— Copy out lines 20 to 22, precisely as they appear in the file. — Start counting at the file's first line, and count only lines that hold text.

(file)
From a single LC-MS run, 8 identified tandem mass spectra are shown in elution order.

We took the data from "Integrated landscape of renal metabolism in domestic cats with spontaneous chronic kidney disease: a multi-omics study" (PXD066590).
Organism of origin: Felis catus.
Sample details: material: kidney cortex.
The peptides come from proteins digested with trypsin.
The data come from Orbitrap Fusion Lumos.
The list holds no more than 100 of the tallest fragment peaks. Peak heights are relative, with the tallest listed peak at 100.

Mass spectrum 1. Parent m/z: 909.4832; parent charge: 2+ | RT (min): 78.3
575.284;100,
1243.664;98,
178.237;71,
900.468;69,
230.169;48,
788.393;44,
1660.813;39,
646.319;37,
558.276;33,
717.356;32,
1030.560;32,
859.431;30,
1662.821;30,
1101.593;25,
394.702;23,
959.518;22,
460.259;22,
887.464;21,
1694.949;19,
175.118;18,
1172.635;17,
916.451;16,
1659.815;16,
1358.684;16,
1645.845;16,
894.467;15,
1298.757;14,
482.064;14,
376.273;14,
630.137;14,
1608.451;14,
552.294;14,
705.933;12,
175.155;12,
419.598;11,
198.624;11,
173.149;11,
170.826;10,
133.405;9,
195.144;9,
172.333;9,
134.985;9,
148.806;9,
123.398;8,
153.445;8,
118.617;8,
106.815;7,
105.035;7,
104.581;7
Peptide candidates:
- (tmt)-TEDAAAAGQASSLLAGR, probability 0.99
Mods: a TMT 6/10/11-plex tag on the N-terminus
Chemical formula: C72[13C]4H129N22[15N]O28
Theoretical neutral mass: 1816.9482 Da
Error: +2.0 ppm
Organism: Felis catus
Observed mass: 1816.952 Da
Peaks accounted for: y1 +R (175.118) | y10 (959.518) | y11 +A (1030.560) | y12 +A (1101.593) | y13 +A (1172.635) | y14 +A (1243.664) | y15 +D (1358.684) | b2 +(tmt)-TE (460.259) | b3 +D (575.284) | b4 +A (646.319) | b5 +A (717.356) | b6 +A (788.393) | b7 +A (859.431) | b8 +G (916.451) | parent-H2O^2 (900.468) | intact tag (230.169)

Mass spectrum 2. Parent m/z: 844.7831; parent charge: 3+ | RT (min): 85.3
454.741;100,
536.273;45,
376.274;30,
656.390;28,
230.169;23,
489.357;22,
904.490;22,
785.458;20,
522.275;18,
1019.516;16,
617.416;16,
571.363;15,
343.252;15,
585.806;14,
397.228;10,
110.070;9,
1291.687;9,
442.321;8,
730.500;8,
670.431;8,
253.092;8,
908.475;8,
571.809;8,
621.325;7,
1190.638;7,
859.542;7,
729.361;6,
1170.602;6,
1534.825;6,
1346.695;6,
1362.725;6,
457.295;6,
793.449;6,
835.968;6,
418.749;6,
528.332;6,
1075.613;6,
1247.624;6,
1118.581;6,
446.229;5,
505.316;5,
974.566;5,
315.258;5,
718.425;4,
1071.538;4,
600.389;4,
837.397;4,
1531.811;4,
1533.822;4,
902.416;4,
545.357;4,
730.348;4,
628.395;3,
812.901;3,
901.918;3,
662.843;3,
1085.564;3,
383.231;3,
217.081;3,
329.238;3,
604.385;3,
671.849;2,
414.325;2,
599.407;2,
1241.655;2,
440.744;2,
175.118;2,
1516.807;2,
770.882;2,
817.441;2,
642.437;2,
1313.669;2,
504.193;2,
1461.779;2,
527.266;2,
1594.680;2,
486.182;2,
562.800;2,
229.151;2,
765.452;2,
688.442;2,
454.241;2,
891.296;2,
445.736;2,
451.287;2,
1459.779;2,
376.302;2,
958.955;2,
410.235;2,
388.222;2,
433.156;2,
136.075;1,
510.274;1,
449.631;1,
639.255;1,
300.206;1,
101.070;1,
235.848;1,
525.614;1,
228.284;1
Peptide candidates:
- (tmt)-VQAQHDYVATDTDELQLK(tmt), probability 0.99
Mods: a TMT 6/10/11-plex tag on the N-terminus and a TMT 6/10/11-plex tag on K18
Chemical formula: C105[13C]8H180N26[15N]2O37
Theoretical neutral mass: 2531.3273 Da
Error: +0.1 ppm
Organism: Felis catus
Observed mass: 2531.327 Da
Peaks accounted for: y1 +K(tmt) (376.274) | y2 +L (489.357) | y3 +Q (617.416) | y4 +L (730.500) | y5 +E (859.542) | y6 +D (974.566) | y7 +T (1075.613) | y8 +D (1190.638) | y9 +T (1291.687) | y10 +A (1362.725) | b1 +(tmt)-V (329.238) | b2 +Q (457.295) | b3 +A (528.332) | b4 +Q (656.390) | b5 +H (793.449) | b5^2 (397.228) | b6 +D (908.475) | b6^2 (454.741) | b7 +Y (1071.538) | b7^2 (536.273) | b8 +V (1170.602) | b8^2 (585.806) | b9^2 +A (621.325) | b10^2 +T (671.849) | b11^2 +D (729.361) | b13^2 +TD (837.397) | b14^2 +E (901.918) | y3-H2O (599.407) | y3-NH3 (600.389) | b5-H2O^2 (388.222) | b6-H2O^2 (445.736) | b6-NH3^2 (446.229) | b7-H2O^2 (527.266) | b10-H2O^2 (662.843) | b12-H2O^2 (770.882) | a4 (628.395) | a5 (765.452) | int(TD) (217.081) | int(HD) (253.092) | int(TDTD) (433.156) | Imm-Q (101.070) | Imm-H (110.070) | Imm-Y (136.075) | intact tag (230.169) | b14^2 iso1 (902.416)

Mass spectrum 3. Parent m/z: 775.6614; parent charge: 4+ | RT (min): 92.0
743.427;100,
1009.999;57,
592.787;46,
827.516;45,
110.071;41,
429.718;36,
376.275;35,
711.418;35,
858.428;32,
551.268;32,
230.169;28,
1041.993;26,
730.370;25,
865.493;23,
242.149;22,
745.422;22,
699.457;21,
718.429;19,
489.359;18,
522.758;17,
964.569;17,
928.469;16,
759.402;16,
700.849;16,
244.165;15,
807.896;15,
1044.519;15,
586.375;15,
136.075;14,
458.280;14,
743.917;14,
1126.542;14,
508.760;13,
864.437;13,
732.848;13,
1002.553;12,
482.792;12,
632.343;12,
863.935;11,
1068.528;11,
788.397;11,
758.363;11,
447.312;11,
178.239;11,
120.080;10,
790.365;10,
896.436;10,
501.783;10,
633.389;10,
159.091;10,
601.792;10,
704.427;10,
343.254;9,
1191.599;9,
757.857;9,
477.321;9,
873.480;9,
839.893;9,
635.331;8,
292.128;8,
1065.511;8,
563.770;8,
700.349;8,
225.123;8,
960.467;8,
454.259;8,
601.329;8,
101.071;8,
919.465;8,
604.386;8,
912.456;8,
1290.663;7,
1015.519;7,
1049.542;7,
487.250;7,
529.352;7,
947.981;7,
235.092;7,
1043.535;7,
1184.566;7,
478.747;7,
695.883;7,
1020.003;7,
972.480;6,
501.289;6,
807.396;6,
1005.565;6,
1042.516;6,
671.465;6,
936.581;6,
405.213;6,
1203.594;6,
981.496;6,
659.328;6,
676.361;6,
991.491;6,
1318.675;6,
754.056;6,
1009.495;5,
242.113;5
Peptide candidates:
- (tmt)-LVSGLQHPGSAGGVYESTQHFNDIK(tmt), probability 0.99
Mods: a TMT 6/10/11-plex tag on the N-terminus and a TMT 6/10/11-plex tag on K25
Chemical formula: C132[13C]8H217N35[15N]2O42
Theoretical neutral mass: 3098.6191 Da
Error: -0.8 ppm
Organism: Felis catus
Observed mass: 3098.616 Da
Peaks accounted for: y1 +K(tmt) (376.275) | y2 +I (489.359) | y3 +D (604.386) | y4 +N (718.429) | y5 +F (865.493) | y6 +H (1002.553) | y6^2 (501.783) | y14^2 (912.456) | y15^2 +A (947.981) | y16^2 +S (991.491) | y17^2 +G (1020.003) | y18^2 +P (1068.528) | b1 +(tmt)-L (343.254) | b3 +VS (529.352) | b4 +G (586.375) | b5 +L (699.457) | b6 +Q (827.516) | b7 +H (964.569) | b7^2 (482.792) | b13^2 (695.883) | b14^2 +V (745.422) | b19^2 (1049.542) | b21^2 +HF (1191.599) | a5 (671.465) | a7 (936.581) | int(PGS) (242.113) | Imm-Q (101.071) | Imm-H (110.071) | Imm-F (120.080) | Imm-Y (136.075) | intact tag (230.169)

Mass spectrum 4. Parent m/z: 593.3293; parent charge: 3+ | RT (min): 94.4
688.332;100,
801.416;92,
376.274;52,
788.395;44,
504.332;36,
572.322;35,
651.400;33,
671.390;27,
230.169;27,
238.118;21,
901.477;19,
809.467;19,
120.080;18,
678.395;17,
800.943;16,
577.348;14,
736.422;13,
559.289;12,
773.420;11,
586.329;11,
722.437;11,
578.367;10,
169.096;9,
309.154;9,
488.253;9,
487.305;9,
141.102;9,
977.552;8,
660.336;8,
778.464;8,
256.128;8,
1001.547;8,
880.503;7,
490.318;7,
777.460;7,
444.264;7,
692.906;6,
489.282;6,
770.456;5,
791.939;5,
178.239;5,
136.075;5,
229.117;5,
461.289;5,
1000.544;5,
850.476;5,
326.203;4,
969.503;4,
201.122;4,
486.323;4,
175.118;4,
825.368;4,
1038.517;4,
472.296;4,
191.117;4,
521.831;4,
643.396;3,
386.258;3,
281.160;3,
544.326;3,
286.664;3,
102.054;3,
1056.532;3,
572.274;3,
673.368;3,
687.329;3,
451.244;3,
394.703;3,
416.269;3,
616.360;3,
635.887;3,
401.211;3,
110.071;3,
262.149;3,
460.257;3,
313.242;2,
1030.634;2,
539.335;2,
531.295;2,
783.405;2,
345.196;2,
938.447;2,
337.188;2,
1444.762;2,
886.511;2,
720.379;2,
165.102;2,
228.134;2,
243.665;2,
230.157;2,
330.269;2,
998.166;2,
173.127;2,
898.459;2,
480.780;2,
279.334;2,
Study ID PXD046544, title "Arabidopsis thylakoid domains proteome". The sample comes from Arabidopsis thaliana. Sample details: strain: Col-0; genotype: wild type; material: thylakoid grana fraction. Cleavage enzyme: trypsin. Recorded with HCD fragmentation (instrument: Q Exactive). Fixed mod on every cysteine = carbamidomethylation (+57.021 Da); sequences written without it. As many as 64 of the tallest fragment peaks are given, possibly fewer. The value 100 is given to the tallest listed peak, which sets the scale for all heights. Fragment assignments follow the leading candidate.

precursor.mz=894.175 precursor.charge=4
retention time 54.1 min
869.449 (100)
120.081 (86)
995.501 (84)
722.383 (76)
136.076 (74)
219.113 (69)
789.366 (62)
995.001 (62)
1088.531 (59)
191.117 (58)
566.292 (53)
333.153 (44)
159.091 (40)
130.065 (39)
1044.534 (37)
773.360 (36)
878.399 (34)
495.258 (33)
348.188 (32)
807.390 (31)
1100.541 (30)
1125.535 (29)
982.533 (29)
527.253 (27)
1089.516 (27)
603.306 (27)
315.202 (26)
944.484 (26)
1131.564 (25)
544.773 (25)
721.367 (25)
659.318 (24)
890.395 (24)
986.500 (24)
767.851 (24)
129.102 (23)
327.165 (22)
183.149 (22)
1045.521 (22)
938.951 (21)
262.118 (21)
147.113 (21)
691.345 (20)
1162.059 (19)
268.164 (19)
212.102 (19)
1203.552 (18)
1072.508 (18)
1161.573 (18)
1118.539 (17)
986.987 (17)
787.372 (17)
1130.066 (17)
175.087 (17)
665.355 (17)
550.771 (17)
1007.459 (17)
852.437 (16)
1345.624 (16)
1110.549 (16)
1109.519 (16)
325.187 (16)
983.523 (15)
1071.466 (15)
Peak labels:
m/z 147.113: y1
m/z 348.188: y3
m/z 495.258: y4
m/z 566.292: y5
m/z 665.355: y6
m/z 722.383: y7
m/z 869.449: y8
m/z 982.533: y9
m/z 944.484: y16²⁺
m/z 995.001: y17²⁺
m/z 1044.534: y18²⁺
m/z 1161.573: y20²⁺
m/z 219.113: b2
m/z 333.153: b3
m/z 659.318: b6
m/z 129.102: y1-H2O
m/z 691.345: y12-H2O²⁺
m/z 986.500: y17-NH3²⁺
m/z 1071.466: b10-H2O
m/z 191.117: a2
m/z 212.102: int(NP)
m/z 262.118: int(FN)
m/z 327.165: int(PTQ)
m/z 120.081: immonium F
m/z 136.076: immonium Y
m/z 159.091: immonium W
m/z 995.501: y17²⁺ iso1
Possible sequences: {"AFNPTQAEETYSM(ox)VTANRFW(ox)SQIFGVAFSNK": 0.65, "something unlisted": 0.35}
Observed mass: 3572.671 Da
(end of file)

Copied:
859.431;30,
1662.821;30,
1101.593;25,